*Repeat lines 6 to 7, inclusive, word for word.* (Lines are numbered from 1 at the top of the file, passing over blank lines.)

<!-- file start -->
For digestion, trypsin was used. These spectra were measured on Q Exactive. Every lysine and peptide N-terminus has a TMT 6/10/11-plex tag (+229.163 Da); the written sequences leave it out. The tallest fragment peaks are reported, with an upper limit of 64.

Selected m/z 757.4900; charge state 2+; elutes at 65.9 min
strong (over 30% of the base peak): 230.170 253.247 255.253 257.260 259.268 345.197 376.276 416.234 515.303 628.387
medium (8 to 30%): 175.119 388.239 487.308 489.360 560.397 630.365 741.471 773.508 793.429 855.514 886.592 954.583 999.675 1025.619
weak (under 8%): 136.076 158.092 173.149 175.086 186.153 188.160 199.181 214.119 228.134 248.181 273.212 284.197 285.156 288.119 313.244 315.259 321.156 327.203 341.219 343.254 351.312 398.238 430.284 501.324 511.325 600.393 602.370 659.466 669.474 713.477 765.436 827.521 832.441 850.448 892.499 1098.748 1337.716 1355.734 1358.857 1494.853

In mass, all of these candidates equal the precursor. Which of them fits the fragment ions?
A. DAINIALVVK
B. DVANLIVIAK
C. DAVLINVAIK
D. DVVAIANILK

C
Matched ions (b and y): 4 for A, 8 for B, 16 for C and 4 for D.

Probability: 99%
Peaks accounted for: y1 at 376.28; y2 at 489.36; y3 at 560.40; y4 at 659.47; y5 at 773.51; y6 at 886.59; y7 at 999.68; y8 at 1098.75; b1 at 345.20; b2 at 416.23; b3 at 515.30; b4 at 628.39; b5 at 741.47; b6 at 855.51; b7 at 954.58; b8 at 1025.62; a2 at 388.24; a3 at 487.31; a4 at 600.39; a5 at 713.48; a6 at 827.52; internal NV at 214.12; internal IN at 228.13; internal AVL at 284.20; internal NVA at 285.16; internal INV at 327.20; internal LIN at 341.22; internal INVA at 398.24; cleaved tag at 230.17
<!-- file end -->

In mass, all of these candidates equal the precursor. Which of them fits the fragment ions?
A. DAINIALVVK